The SMSO spreads its wings for this collection of orchestral showstoppers. All of Peter Tchaikovsky's characteristic brilliance is on display in Capriccio Italien, his tribute to his favorite travel destination; and the SMSO's own Kathryne Salo brings Jacques Ibert's effervescent Flute Concerto to life. The second half of the program has a decidedly avian bent: You'll meet the playful Blue and Wild Birds (Oiseaux bleus et sauvages) from Canadian Jocelyn Morlock, and you'll hear why the ballet The Firebird rocketed Igor Stravinsky to international fame.
Peter Tchaikovsky was perhaps the first composer, and certainly the first major Russian composer, to pursue something that resembled a “modern” compositional career, at least initially. Unlike earlier composers such as Mozart or Beethoven, who received an apprentice-style education preparing them for the family business, Tchaikovsky studied music on the side, without special grooming for the musical profession. It was not until Tchaikovsky entered the fledgling St. Petersburg Conservatory at age 22 that music became his primary focus. And as with many composers after him, Tchaikovsky’s steadiest source of income post-graduation was as a professor, teaching music theory at the Moscow Conservatory.
It took a rather strange but lucrative and mutually supportive relationship with Nadezhda von Meck, widow of a wealthy railroad magnate, to allow Tchaikovsky to leave teaching and focus full-time on composition and conducting. By mutual agreement, the two never met, but they exchanged intimate, heartfelt letters, and Meck provided Tchaikovsky an allowance that ensured he could live comfortably, and travel. Italy was a favorite destination, and Tchaikovsky visited many times, particularly Florence and Rome. On one of his Roman visits, Tchaikovsky wrote to Meck: “I have already prepared in rough my Italian Fantasia on folk themes, which it seems to me, might be predicted to have a good future. It will be effective, thanks to its delightful tunes, some of which were chosen from collections, and some of which I heard myself on the streets." Opening with a military fanfare, and closing with a boisterous tarantella, Capriccio Italien (as the work is now generally known) has borne out Tchaikovsky’s optimism.
Founded in 1795, the Paris Conservatory has held a uniquely prominent place in the city’s, and indeed country’s, music educational landscape. For more than 200 years, virtually every major French composer has gone through its doors in one capacity or another. Jacques Ibert was no exception, entering in 1910 and returning in 1919 after a stint in the navy during World War I, winning the institution’s coveted Prix de Rome.
While Ibert himself would not have a standing position with the Conservatory as a professional, his Flute Concerto would be deeply connected to the school. It was written for Conservatory flute professor Marcel Moyse and premiered by the Orchestra of the Conservatory’s Concert Society, which included both professors and students, in 1934. The third movement would be used as a test piece for the flute students.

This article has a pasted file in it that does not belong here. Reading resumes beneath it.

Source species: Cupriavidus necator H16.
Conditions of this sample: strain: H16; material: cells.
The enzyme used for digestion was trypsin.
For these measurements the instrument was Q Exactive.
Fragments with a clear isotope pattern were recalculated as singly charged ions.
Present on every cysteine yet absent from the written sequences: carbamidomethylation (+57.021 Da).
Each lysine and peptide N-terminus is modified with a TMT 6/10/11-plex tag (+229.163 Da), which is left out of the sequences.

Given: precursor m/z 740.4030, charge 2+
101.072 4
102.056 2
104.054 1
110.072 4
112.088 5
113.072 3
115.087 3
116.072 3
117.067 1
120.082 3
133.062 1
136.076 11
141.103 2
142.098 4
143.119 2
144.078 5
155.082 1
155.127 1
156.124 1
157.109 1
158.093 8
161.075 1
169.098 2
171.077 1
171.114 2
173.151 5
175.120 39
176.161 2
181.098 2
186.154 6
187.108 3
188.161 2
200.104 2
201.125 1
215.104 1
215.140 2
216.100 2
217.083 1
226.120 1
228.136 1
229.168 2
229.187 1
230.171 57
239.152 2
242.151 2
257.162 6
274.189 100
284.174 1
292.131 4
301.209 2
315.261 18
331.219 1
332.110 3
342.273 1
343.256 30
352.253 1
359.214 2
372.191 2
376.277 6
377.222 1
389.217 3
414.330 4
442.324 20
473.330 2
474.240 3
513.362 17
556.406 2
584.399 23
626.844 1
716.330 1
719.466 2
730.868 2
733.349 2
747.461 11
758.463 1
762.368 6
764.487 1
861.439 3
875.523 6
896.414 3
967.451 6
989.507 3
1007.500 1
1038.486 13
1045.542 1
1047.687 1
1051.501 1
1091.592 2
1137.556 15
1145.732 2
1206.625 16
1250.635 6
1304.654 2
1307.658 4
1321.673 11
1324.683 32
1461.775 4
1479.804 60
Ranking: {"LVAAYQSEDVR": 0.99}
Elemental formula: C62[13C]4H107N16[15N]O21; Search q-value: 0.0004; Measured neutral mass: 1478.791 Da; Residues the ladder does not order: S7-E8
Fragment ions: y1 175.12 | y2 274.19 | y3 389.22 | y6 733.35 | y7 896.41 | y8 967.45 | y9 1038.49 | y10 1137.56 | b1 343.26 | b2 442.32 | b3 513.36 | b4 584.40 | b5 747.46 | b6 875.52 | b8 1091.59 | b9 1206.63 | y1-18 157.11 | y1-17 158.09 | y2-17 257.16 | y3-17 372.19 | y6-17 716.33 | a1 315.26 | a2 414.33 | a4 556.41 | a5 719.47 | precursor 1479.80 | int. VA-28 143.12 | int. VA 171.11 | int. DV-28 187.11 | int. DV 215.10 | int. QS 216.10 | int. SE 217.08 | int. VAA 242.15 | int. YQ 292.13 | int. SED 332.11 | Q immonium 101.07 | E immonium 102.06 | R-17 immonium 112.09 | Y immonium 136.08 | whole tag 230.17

The Flute Concerto is cast in the traditional fast-slow-fast arrangement, with the pensive central movement separating the vivacious outer movements.
Jocelyn Morlock is a composer living in Vancouver, Canada, the unceded territory of the Musqueam, Squamish, and Tsleil Waututh First Nations. Her music is inspired by birds, insomnia, nature, fear, other people’s music and art, nocturnal wandering thoughts, lucid dreaming, death, and the liminal times and experiences before and after death. She was the Vancouver Symphony Orchestra’s first female Composer-in-Residence (2014-2019.) and won a JUNO Award in 2018.
Oiseaux bleus et sauvages (“Birds Blue and Wild”) was commisioned by the Canadian Broadcasting Corporation and premiered by the Vancouver Symphony in 2005. Morlock has this to say about the work: “Many composers have been inspired by birdsong - the most celebrated example of this being Olivier Messiaen, whose Oiseaux exotiques include bird-songs from India, China, and other distant locales. Unlike Messiaen, a composer who travelled the world in search of his birds, I did not have to look far for mine; they're in the eaves of our apartment, and may well be the loudest things which occur in nature! These vociferous creatures embody the exuberance and delight of summer, and it is that joyous energy which drives my piece, Oiseaux bleus et sauvages.”
Living in Paris in 1910, Igor Stravinsky entered into a lengthy collaboration with Sergei Diaghilev, director of the Ballets Russes. Diaghilev commissioned Stravinsky to write the score for a new ballet, The Firebird, based on tropes from Russian folklore. It was an instant success and brought Stravinsky’s name to the attention of the music world. Through his operas, symphonies, ballets, and other works, he would eventually gain worldwide recognition as one of the most significant and innovative composers of the twentieth century.
Stravinsky subjected his ballet to multiple revisions and compilations. The 1919 suite is the most-often performed version, taking the shortest time and requiring a smaller orchestra. The suite is in six main parts: A somber introduction merges into the scintillating “Dance of the Firebird;” the graceful “Dance of the Princesses” is followed by the demonic, wild orgiastic music of the “Infernal Dance of Kastchei;” and a tender berceuse (lullaby) leads without pause to the Finale, which opens with a tender melody for solo horn against tremulous strings before an increasingly ecstatic fanfare brings the suite to a jubilant conclusion.